Thursday, November 12, 2009

Our lives our not lived in vain

Like many of you, I’ve spent a lot of time this last week thinking about the tragedy at Ft. Hood. To think about the families who are now grieving the loss of a son or daughter or a mom or dad is enough to cause any of us to experience all manner of emotions – anger, sadness, fear. To think of the lives that these men and women had built, the plans they had formed, the dreams they still held onto that very morning – all gone in a moment – it can lead you to despair. Does God love us? Is he really in control or will evil simply have its way forever? Is there any reason to try and do good in this world around us?

In a very strange way, the tragedy itself, or rather the response to the tragedy, reminds us that evil has not yet won the day. That we get angry at such events (and many other smaller incarnations of evil as well) reminds us that there is something deep inside of us that recognizes that the world was not meant to be this way. The great Desmond Tutu, who has witnessed his share of evil, once wrote, “It is only because we believe people should be good that we despair when they are not. Indeed, if people condoned the evil, we would be justified in losing hope. But most of the world does not. We know that we are meant for better.” We were meant for better, indeed!

The Bible tells us that we were meant for God and for one another - that our lives were meant to bring glory to our creator and to bless our neighbor. Our efforts to do so, however, so often seem in vain. Our small acts of faithfulness or mercy seem to be a drop in the bucket compared to the selfish bullying that happens around us. My guess is the world has always seemed that way. Until that one day, when the world awoke to find an instance in which the darkness could not shut out the light. Until that one morning when the executioner’s work failed to keep righteousness at bay. Until that day when God raised Jesus from the dead. And that “better” that we were meant for was put on display for all to see.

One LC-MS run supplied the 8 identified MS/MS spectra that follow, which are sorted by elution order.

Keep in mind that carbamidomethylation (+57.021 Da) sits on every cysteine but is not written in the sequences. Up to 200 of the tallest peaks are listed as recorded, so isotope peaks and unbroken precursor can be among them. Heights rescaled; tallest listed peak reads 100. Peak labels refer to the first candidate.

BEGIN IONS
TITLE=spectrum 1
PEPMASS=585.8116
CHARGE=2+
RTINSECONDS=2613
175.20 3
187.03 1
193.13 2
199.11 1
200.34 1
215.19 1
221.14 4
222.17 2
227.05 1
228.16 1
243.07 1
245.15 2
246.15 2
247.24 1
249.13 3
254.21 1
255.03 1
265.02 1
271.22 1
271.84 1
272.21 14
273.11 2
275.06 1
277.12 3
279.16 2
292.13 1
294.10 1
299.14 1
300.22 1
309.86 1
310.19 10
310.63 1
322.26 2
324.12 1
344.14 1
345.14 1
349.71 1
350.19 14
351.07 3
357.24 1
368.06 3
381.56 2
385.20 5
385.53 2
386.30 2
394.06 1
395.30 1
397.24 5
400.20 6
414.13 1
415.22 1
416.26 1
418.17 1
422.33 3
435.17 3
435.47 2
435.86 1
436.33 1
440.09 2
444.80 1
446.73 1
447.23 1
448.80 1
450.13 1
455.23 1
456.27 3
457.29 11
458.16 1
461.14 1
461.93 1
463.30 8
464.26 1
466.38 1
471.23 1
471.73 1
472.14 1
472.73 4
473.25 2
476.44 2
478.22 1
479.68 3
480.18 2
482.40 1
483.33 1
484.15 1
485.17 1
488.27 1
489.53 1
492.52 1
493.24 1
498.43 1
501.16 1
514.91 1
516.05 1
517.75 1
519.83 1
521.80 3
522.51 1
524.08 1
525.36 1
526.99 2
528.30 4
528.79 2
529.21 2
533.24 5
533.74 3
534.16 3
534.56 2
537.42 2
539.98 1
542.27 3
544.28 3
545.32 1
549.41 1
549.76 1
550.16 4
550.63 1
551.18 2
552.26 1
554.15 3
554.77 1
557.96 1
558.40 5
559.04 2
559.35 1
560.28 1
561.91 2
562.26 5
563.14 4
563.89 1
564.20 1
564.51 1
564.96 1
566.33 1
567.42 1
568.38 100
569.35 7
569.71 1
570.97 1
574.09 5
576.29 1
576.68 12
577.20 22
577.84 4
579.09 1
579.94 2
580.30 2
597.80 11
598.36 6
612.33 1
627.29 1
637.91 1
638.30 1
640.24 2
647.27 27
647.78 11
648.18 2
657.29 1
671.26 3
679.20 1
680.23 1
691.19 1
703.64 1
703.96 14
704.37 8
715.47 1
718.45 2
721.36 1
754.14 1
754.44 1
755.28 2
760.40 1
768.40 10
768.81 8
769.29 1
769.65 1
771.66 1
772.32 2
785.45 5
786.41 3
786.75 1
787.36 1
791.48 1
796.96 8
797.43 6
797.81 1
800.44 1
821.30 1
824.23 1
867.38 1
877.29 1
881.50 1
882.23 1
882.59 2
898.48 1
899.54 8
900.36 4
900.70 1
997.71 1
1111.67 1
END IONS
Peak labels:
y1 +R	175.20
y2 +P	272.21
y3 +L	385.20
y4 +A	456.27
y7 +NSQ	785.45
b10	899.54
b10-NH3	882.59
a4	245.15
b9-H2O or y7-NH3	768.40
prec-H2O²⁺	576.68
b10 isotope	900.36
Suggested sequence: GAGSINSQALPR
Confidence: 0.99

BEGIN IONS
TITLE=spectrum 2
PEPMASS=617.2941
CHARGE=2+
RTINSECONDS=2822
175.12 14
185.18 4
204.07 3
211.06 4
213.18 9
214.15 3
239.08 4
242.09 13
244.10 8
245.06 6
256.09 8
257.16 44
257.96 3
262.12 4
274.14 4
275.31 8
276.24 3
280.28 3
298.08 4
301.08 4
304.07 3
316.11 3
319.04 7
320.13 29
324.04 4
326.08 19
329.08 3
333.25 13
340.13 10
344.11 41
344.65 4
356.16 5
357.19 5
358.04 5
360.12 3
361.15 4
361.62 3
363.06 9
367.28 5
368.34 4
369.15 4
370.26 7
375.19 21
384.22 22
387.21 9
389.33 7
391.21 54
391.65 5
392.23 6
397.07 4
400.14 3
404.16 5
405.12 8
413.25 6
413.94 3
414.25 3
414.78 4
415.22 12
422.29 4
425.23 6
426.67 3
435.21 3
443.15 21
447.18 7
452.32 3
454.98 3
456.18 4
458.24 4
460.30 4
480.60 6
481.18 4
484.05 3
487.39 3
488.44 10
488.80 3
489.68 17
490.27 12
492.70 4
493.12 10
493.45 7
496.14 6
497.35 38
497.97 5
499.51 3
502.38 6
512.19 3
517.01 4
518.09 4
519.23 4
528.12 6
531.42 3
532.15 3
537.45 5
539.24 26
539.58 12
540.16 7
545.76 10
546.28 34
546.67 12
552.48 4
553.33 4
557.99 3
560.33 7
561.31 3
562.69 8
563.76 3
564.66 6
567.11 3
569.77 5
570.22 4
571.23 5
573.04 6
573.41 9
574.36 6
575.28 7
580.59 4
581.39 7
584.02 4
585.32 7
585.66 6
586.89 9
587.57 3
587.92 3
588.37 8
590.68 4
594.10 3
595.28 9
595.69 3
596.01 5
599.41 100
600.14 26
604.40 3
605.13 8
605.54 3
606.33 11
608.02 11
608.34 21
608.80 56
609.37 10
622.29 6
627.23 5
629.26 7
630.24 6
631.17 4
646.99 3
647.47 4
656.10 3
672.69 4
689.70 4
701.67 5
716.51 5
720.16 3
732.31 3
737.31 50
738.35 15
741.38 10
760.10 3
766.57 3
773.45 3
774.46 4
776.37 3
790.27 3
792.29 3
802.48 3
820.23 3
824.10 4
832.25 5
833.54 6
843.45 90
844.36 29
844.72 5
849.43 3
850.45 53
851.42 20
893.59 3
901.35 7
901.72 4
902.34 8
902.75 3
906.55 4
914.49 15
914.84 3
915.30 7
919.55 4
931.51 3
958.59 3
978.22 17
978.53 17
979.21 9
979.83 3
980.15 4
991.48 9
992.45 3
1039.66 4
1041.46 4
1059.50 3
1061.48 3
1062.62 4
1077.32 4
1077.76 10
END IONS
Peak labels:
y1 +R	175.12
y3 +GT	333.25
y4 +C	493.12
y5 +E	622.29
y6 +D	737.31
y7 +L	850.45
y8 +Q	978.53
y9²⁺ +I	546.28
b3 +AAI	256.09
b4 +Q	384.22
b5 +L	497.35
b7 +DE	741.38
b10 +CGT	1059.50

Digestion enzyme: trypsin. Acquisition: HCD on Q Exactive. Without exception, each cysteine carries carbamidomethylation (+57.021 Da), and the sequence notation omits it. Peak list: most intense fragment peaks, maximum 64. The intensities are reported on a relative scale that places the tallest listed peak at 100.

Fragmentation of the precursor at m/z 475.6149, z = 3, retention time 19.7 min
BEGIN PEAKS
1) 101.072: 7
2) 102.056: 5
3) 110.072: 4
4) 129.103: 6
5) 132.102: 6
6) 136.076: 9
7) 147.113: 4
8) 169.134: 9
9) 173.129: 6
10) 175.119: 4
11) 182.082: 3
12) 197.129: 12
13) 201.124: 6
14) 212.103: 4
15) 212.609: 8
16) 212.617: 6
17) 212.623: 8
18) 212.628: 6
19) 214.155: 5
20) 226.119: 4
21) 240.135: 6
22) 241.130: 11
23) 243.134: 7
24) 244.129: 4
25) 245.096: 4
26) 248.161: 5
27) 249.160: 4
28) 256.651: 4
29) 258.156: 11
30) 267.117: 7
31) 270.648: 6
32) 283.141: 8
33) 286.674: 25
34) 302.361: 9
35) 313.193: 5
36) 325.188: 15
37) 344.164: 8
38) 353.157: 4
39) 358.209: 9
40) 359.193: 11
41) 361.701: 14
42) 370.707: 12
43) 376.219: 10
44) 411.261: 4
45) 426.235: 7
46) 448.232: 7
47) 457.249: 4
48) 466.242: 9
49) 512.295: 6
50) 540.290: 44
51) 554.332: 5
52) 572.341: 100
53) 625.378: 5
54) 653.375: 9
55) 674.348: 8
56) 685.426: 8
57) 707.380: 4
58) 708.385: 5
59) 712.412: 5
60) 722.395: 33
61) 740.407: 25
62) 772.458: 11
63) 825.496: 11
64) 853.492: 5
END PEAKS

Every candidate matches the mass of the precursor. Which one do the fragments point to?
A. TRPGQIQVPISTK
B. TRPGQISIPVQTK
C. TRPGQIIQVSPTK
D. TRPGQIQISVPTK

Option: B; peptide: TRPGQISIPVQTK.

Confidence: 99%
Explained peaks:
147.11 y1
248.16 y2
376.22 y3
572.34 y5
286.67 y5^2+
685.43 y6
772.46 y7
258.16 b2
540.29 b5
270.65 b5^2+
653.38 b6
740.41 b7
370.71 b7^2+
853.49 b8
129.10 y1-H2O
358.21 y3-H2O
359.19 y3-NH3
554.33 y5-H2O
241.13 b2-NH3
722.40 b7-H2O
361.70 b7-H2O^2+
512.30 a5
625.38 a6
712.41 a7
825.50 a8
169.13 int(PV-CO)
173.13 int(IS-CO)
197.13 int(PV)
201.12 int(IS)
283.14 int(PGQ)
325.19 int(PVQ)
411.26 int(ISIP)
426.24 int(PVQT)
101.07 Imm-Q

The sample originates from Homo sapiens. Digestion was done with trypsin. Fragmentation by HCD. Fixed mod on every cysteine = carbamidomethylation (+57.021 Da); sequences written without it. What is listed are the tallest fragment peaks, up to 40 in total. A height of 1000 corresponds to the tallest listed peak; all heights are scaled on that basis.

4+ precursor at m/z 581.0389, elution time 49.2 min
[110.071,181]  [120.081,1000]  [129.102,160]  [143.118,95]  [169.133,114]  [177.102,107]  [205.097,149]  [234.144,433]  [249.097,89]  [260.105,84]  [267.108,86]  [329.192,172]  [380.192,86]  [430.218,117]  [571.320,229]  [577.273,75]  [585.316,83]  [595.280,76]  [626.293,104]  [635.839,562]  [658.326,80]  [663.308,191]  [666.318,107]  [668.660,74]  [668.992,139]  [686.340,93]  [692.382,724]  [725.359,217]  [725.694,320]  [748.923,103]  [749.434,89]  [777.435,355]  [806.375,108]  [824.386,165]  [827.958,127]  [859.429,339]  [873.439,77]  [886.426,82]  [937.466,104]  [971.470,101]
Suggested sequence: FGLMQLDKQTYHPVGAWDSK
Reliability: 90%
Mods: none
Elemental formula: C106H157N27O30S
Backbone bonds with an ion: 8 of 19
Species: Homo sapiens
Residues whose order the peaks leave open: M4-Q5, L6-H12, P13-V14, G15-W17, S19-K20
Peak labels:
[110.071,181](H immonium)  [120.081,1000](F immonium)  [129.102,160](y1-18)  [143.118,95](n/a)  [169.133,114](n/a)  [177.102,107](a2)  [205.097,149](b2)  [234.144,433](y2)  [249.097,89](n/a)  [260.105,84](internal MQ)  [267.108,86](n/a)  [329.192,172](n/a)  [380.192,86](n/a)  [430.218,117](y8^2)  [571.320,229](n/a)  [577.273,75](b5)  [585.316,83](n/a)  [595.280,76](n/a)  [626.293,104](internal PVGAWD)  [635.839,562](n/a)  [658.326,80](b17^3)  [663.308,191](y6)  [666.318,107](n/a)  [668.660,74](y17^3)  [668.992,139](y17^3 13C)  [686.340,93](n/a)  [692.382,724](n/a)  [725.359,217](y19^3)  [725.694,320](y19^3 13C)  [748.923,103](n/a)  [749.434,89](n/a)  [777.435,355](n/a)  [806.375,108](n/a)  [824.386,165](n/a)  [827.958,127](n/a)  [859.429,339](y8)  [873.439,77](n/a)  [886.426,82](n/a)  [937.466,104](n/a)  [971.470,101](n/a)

The Bible describes this cataclysmic event as an advanced sign of what God is doing in the world. Paul calls Jesus the firstborn from the dead meaning that someday, we too shall follow in his footsteps. Those who are in Christ shall be raised! No matter what tragedies may have happened in our lives, no matter what evil has seemed to have prevailed, we shall live! And none this “sitting in the clouds playing harps” kind of life that you see on TV, that may make for good commercials but it’s not what the Bible talks about when it talks about eternal life. No when the Bible says, we shall live again, that’s what it means. We shall live, physical (though radically transformed!) lives. Evil will be undone and by the same power that God raised Jesus from the dead, he will make a new heaven and a new earth and the world will be as we have always known deep down that it should be.

This is our gospel hope. And far from escapism, the gospel calls us to persevere in goodness today. For we trust that one day evil will be a thing of the past, but goodness and mercy and love will have prevailed in Christ. This is why Paul, after expounding on our future resurrections, told a beleaguered and persecuted group of believers, “Therefore, my dear brothers and sisters, stand firm. Let nothing move you. Always give yourselves fully to the work of the Lord, because you know that your labor in the Lord is not in vain” (1 Corinthians 15:58).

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